Cleveland connections

What
once was known solely as an industrial city on the banks of Lake Erie
has transformed itself into a cultural hub with a lively downtown dining
and entertainment scene, The Rock and Roll Hall of Fame and Museum, and
three professional sports teams all within the central business
district.

Outside of
downtown, several districts such as Ohio City are bustling with shops,
eateries and breweries to keep Clevelanders cheery on bitter-cold winter
nights. Spend a few days there and you just might start to think Carey
was onto something.

GETTING THERE

As
Oklahoma City has expanded its nonstop flight options, more cities have
come within a single flight. On Feb. 14, United Airlines added a daily
flight between OKC and Cleveland.

Travelers
are using the flight for business and pleasure. Martha Burke, a
Stillwater native who lives in Cleveland, couldn’t be happier. She
journeys home every six to eight weeks to see her parents and friends,
but always had to deal with the hassles of multiple flights.

“Before
this new direct flight was offered, my travel route included at least
one layover before landing in Oklahoma City, which only increased my
total travel time and cut into the time I could spend with my parents
and friends,” she says. “It would take me nearly a full day to travel
between Cleveland and Oklahoma City, and there was always anxiety over
making the connection. Now, I can hop on a plane and land in Oklahoma
City three hours later.”

A CHRISTMAS STORY

Keep reading if your Christmas just isn’t the same without an “official
Red Ryder, carbine-action, 200-shot range, model air rifle,” the Old
Man and his leg lamp, and the notorious Black Bart. Cleveland is home to
the house from 1983’s A Christmas Story. Brian Jones purchased
it on eBay in 2004 and spent the next two years restoring the home to
how it appeared in the movie. It opened in November 2006.

For
fans of the film, there’s no mistaking the house at 3159 W. 11th. It’s a
slender, two-story, mustard-yellow residence with green trim and the
famous sexy leg lamp – the Old Man’s “major award” – serves as a beacon
in the front window to welcome visitors. Inside, the crate with a leg as
seen upon delivery sits in the entryway.

Angela
Dickerson, chief of operations, says many of the props inside – from
the lamp to Ralphie’s BB gun – are replicas. The furniture has been
matched as closely as possible to the film, but the living room couches
do stand on the actual rug from the movie.

On average, she says about 30,000 people tour the house each year.

“It has turned into way more than anyone expected,” she says.

But please, if you decide to act out a scene and take a crack with Ralphie’s BB gun, do be careful not to shoot your eye out.

ROCK ON

For
all heads – Dead and otherwise – Cleveland is home to The Rock and Roll
Hall of Fame and Museum. The seven-level museum chronicles rock ’n’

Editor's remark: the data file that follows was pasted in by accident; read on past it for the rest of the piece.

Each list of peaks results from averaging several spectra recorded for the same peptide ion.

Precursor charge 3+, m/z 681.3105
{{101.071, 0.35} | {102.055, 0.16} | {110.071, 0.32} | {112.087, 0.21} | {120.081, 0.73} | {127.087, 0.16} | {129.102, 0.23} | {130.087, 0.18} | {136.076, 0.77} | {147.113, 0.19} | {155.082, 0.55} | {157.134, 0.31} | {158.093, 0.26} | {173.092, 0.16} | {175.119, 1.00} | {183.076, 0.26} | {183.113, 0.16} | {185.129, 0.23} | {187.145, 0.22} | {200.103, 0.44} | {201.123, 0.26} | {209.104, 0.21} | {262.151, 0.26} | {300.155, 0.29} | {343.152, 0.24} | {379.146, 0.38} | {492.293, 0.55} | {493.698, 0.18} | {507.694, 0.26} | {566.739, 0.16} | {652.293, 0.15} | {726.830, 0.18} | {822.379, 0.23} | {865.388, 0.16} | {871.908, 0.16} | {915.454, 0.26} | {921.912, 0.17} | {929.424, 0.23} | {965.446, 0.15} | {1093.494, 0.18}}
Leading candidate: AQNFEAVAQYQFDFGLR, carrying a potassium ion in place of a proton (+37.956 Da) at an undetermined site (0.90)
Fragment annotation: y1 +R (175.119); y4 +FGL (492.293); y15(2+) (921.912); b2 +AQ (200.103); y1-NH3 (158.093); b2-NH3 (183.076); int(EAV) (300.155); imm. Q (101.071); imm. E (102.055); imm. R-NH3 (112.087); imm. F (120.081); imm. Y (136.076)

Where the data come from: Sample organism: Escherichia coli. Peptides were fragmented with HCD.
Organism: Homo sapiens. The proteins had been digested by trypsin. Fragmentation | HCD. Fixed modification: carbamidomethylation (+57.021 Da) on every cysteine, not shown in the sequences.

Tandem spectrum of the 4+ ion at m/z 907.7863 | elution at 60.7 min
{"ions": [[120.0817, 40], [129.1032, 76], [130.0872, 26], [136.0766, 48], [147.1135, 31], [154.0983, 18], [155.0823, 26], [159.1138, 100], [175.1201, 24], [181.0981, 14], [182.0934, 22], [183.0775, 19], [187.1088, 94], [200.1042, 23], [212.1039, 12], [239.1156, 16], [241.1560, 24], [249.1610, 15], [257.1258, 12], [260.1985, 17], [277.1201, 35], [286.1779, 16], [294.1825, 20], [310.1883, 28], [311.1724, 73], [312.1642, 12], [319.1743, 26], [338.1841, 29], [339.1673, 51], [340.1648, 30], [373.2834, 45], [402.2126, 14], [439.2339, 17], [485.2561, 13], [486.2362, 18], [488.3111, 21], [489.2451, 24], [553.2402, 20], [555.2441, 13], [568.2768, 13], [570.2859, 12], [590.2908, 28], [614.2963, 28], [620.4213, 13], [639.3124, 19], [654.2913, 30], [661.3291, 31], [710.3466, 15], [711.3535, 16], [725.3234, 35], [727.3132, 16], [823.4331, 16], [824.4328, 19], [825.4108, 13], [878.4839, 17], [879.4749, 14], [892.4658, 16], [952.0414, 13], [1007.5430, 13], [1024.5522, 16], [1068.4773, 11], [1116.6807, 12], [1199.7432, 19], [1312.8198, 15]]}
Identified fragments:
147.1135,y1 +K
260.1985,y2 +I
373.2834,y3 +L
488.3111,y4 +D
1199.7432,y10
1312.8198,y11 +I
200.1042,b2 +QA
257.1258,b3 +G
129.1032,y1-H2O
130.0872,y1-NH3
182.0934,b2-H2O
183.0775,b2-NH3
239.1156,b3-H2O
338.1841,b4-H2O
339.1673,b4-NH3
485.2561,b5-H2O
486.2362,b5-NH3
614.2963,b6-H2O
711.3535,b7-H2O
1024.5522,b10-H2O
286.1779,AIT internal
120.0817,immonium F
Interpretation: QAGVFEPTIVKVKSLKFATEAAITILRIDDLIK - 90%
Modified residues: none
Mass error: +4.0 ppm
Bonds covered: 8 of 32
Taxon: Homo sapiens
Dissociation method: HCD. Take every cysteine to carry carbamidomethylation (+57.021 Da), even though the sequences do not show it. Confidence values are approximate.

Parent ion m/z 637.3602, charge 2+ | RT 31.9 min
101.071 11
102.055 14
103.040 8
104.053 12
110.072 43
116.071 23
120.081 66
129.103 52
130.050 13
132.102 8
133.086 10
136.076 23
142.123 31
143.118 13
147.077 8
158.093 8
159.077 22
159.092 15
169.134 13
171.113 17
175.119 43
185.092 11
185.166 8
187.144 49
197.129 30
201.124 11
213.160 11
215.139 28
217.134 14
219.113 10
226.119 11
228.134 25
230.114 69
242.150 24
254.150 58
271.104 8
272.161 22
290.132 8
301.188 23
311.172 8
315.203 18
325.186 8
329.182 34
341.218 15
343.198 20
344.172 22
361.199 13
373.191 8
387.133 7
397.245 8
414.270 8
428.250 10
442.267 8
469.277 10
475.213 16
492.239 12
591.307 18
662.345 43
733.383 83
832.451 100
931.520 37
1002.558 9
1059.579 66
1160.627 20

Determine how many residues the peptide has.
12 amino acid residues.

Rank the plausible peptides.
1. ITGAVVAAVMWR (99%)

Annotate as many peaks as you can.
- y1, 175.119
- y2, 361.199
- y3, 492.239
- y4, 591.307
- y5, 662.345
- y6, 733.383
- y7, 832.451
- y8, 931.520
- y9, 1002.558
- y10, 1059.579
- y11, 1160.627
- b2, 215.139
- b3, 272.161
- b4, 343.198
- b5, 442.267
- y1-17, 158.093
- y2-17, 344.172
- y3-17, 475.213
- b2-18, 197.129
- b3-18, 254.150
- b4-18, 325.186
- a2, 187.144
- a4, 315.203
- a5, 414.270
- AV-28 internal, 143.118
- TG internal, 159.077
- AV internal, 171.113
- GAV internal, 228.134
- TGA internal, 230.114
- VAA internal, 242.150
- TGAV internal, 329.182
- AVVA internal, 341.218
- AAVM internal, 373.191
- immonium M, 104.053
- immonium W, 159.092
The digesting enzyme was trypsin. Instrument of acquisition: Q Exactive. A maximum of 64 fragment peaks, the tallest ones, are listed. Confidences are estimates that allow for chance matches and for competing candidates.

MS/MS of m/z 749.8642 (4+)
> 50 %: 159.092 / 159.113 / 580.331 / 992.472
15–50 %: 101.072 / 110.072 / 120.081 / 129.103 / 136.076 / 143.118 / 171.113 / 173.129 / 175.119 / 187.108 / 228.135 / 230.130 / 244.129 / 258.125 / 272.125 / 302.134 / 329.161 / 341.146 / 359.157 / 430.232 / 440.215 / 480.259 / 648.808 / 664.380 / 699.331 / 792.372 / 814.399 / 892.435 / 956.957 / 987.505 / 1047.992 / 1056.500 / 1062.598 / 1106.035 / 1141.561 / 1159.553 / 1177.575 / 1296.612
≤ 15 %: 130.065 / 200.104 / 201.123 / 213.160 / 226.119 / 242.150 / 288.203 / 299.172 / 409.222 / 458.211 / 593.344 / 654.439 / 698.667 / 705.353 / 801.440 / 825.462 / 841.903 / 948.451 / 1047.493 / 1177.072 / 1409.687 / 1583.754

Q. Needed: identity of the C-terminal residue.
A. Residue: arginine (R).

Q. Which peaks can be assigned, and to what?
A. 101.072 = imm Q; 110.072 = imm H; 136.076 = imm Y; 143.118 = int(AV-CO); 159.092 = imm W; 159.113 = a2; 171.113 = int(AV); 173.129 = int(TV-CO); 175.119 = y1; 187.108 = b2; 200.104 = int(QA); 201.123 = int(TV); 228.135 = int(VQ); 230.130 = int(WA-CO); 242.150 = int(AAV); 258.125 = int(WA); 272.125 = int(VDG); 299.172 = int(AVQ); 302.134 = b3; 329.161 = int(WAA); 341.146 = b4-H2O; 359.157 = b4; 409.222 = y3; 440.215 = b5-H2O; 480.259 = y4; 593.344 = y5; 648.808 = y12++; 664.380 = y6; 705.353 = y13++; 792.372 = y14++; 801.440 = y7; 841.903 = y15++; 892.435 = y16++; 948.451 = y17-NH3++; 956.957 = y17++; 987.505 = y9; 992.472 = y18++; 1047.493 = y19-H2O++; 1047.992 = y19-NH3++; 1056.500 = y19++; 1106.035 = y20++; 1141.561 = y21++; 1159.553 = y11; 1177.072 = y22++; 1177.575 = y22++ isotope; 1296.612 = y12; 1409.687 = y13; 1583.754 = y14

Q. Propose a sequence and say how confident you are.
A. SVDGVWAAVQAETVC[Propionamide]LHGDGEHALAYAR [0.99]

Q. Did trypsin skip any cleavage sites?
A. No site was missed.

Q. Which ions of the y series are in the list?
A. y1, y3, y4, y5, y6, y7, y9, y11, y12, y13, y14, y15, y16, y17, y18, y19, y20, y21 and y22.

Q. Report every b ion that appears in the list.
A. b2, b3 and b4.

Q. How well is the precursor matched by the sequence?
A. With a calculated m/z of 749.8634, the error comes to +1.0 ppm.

roll from its roots in Southern blues and gospel through the hottest
acts of the last 60 years.

Stop
in and say hello to fellow Oklahomans Charlie Christian and Woody
Guthrie, who are featured as early influences. Exhibits include
instruments and eyeglasses that belonged to Roy Orbison and John Lennon,
clothing that belonged to everyone from Lead Belly to Elvis, and cars
from some of rock’s most influential musicians, including Janis Joplin’s
Porsche with a psychedelic paint job.

Some
might be more excited than others at things such as Stevie Nicks’ black
dress she wore on the cover of Fleetwood Mac’s 1977 album, Rumours, and
the first two typewritten pages of Hunter S. Thompson’s “Fear and
Loathing in Las Vegas,” which are in an exhibit highlighting Rolling Stone magazine. Exhibits dedicated to bands like The Who have plenty in the way of guitars and clothing from throughout their career – even Keith Moon’s smoking jacket.

To
really tour the museum, set aside three to four hours. The Beatles
exhibit alone is worth the price of admission, $22. It features a wall
of Fab Four mementos from John Lennon’s Sgt. Pepper’s Lonely Hearts Club Band uniform to handwritten lyrics for Beatles classics and the organ played on “Strawberry Fields Forever.”

Recent inductees are featured in a special hall, with various gear and mementos on display and an autograph wall.

WINE AND GOLD

Don your wine and gold, the official colors of the Cleveland Cavaliers, and snag a ticket to see the NBA at the Quicken Loans Arena, known to locals as The Q.

Since
LeBron James left, the team hasn’t quite been the same, but all-star
Kyrie Irving and company keep things lively. And since it is unlikely
the Cavs will face the Thunder in the postseason, go ahead and root for
the hometown boys.

At
the game, there was nary a James jersey nor many fans with love for
their former king. Attendees and folks around town stated they rooted
for the Thunder and against James and the Miami Heat in last year’s
finals.

Zach Steurer,
from Akron, wore a Cavaliers T-shirt and said he was a lifelong fan of
the team. But he made no secret of cheering on the Thunder last year in
the finals.

“I don’t like LeBron anymore,” he says.

His
friend and fellow Akron resident Brett Mudd was decked out in a Cavs
jacket and headband, but did not harbor the same ill will toward James.
He says after James remained in Cleveland for seven years with no
championship ring, he didn’t like the way he left, but he understood
why.

“He did it the
wrong way, but I don’t feel like he made the wrong decision,” he says.
“It’s a business, and he wanted to get a championship ring.”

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